Servo Continues Pushing Forward

2015-05-01 An update from Adenilson Cavalcanti and Lars Bergstrom

Servo is a new prototype web browser layout engine written in Rust that was launched by Mozilla in 2012 with a new architecture to achieve high parallelism on components like layout and painting.

It has been progressing at an amazing pace, with over 120 CSS properties currently supported, and work is ongoing to implement the remaining properties. For a full list of the current set of CSS properties with initial support in Servo, check out the Google Docs spreadsheet servo team is using to track development.

The current supported properties allow Servo to be mostly operational on static sites like Wikipedia and GitHub, with a surprisingly small code footprint. It has only about 126K lines of Rust code, and the Rust compiler and libraries are about 360K lines. For comparison, in 2014 Blink had about 700K lines of C++ code, and WebKit had around 1.3M lines, including platform specific code.

Another exciting development is servo-shell, which allows the implementation and customization of a WebBrowser using only Javascript and CSS. It’s essentially a browser chrome that uses mozbrowser APIs (i.e. iFrame extensions) running on top of Servo and provides the ability to separate the browser content from loaded pages, which has led to fairly good performance so far.

Finally, Rust (the programming language used to implement Servo) is approaching the 1.0 launch and a big group of people are ready to celebrate the occasion in San Francisco.

Improving Debugging and Testing

One of the most challenging parts of developing a browser engine from scratch is re-implementing all of the CSS features, because they often have complicated interactions. For a developer to solve any layout rendering bugs they run into, they must first inspect the graphical representation of the DOM tree to see if it is correct. In case of Servo, the DOM tree will generate a FlowTree and DisplayLists while performing layout and rendering, compared to WebKit and Blink, which uses a RenderTree as graphical representation (and features DumpRenderTree tool for accessing the RenderTree). Debugging support was improved remarkably with addition of the ability to dump Optimized display lists, Flow tree, and Display List, as well as the implementation of reflow events debugging, which can be used to inform developers when and why a layout was recalculated.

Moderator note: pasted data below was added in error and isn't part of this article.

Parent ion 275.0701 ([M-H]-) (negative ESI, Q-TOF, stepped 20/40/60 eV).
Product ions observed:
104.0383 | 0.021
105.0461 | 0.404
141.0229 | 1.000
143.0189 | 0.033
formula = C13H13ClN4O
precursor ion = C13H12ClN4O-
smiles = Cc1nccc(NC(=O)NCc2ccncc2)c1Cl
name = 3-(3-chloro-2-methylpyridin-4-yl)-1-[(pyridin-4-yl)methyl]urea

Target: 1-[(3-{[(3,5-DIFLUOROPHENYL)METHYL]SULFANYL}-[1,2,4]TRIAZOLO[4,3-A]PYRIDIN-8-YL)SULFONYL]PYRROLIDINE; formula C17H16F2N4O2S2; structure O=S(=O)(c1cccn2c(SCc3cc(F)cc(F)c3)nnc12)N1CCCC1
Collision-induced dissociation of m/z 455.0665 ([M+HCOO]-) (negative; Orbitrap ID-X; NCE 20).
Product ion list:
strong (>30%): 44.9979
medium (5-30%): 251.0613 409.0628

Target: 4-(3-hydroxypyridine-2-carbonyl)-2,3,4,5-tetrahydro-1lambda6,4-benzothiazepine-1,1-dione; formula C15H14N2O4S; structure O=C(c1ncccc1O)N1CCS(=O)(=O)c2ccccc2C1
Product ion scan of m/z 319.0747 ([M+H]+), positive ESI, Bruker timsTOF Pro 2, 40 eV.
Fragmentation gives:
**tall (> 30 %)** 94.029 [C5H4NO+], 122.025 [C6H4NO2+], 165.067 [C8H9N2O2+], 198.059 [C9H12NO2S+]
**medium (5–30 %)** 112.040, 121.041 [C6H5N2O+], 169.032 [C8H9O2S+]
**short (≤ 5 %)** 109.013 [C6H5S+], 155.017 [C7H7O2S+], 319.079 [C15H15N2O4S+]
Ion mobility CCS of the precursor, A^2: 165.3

Integration of the Firefox timeline has recently been started on Servo. This is a tool that allows tracking of operations performed by the web engine and is useful for debugging and profiling a site. Additionally, W3C organization has created a test suite to help in verifying CSS features across browsers, which enhances interoperability. Servo now has support for running these W3C CSS tests.

Additional Servo Highlights

General Developments

  • Servo was ported to Gonk (the low level layer of Firefox OS) last February.
  • Servo has some state of the art components (e.g. HTML5 parser, CSS parser) implemented in Rust as independent libraries, which may be beneficial to integrate with Firefox. Work has started on this integration, but whether the image decoder or the URL parser will be integrated first is undefined at this time.
  • WebGL implementation has begun.
  • Another cool feature is the visualization of parallel painting, where Servo executes in a mode in which tiles rendered by each distinct thread will have an overlay rendered on top of it. This makes it possible to visualize Servo’s parallel painting.
  • Support for displaying a placeholder when an image link is broken.
  • Cookies are now supported as well as SSL certification verification. These allow users to login to most websites that have user accounts.
  • Providing the ability to embed Servo on applications in the future is important, and work on this subject is progressing. Instead of creating a new API for developers, the community decided to use the Chromium Embedded Framework (CEF): an API that is quite successful and stable. Servo has a CEF-like API that provides the ability to embed a Servo-powered webview on native apps, as demonstrated by Miniservo on Mac and Linux. Work on supporting the API has been progressing well.

Improved HTML/CSS Support

The Road Ahead

As you can see, Servo has advanced remarkably in the last few months by implementing many new features that benefit both Servo developers as well as future users. It is moving at a fast pace, implementing support for several of the web features needed by any modern browser engine while proving that Rust, as a systems-level programing language, is up to the task of writing a web engine from scratch.

Are you interested in contributing to Servo or just curious to give it a try? Visit the project site, or feel free to chat with the developers on #servo on the mozilla IRC server.

This post was originally published on the Samsung OSG Blog, which is licensed under a Creative Commons Attribution-ShareAlike 4.0 International License.